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SAFER PRACTICES: reducing the risk of diagnostic errors

02 February 2020
17 min read
Volume 31 · Issue 2

Abstract

Diagnostic errors are relatively common in general practice. Paul Silverston describes a mnemonic-based system to prevent and detect these errors

Diagnostic errors in primary care are relatively common and they have the potential to cause serious harm to patients. Up to 80% of these errors are believed to be preventable. This article describes a mnemonic-based system that practice nurses can use to prevent diagnostic errors from arising, as well as to detect these errors when they occur. The mnemonic is designed to be used pre-consultation to reduce the risk of errors arising through better preparation; during the consultation, as a diagnostic error checklist; and after the consultation to encourage reflective practice and critical thinking.

Over the past decade, a number of studies have been published on the subject of diagnostic error in primary care (Newman-Toker and Makary, 2013; Singh et al, 2017). The consensus is that not only are errors in diagnosis relatively common in primary care but they frequently result in serious harm to patients (Auraaen et al, 2018). Of particular significance is that it has been estimated that up to 80% of diagnostic errors are avoidable. In 2016, this led the World Health Organization (WHO) to declare that reducing the risk of diagnostic errors in primary care should be considered a global priority and that ‘Training focused on the causes and impact of diagnostic error might help providers become more competent in error prevention’ (WHO, 2016).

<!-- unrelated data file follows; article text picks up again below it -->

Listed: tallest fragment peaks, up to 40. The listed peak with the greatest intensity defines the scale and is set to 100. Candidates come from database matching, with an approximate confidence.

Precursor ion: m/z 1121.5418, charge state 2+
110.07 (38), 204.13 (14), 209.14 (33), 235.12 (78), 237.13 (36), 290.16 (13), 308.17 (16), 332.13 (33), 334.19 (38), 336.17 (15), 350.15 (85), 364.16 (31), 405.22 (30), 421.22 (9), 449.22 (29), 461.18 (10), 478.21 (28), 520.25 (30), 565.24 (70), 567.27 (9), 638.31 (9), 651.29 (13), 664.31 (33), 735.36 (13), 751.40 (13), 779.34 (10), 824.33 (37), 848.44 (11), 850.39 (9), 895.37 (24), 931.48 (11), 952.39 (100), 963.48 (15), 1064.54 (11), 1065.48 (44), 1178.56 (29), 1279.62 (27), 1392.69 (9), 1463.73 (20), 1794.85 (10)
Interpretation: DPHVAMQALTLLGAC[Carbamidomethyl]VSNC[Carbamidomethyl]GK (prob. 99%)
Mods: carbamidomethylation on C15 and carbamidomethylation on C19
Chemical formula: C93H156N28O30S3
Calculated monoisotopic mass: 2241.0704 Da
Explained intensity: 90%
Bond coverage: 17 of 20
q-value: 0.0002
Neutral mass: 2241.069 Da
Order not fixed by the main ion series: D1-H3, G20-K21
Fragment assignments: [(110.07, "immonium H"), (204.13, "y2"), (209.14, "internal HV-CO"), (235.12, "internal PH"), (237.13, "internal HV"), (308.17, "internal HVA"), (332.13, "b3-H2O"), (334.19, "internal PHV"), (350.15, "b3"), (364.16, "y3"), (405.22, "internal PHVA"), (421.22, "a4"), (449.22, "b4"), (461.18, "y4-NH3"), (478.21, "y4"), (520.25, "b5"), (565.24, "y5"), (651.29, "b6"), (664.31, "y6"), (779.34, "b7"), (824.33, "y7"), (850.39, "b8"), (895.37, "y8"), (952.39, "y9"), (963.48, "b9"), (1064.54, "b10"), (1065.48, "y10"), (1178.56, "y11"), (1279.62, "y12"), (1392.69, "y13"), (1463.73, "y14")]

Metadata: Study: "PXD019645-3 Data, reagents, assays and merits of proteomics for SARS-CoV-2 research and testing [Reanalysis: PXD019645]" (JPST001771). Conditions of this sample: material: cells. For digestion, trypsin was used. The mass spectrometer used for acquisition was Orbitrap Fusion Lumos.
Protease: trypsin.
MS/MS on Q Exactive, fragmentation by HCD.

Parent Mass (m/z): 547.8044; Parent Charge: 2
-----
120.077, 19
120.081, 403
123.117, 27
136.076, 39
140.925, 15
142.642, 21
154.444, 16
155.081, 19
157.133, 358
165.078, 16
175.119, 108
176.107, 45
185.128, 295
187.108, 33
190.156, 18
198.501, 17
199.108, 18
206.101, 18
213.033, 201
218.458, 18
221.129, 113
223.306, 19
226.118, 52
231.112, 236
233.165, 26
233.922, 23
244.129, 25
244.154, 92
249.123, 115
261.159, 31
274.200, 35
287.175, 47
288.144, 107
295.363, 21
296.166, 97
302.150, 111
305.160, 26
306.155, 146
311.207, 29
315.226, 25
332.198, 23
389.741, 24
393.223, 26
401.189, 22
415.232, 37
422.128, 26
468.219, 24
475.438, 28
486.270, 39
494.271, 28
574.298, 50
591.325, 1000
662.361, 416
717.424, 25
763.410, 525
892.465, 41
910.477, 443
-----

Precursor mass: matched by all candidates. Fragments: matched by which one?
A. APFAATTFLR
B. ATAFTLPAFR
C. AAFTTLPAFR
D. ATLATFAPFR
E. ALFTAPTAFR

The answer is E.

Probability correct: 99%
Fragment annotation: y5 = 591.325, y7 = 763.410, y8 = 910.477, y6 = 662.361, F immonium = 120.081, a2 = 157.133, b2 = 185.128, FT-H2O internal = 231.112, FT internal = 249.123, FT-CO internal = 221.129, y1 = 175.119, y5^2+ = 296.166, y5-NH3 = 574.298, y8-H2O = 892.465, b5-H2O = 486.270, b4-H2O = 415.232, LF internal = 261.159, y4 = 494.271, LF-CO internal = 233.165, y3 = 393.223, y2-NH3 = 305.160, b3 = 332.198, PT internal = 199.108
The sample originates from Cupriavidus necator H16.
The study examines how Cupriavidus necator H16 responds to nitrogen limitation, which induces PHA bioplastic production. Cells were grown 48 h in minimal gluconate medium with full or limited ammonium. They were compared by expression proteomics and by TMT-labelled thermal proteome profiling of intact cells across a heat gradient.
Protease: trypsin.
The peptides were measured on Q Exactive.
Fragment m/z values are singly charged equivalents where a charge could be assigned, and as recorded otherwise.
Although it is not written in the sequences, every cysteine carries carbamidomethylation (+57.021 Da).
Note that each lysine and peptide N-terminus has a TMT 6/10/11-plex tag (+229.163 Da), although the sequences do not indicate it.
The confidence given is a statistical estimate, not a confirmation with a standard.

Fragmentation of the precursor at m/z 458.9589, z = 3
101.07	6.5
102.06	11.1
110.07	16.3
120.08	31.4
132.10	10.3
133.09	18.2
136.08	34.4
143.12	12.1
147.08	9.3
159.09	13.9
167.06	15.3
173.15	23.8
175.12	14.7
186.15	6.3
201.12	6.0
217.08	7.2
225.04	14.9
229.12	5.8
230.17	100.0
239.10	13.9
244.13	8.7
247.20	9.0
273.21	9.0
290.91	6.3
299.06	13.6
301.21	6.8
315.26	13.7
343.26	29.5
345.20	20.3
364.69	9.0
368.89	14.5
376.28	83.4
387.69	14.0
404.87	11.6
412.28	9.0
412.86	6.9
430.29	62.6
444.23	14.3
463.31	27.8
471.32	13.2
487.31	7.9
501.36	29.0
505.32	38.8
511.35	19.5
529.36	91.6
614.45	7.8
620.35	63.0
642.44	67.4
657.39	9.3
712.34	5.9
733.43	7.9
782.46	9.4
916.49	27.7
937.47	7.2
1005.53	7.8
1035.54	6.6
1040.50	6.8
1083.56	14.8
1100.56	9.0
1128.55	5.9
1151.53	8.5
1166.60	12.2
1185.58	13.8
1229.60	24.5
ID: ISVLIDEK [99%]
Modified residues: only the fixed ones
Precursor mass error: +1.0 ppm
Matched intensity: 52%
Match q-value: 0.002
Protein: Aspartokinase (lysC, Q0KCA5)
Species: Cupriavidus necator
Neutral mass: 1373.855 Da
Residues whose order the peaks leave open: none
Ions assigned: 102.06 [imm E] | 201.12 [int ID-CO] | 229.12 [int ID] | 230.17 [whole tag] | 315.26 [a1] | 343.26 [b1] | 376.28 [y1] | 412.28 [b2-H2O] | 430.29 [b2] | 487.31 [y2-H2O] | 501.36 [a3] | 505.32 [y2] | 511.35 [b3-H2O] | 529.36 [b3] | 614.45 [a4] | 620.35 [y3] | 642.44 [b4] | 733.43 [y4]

There are a number of different causes of errors in diagnosis, so a multi-faceted approach to the prevention and detection of diagnostic errors is required (Health Research and Educational Trust, 2018). In the aviation industry, checklists are used routinely and systematically to prevent and detect both system and human errors. The same approach has been adopted in the operating theatre to reduce the risk of treatment errors, where checklists have been embedded into treatment plans to both prevent and detect treatment errors. Checklists have also been used during consultations to prevent and detect diagnostic errors (Ely et al, 2011), including in the emergency department (Graber et al, 2014). However, while some diagnostic errors can be avoided through the use of diagnostic checklists, others can only be prevented by better pre-consultation preparation, or by the use of reflective practice and critical thinking post-consultation. This article describes a mnemonic, SAFER PRACTICES (Box 1), which is designed to bring a symptom-based, patient safety-focused approach to the diagnostic process, in a way that is integrative and systematic (Silverston, 2019).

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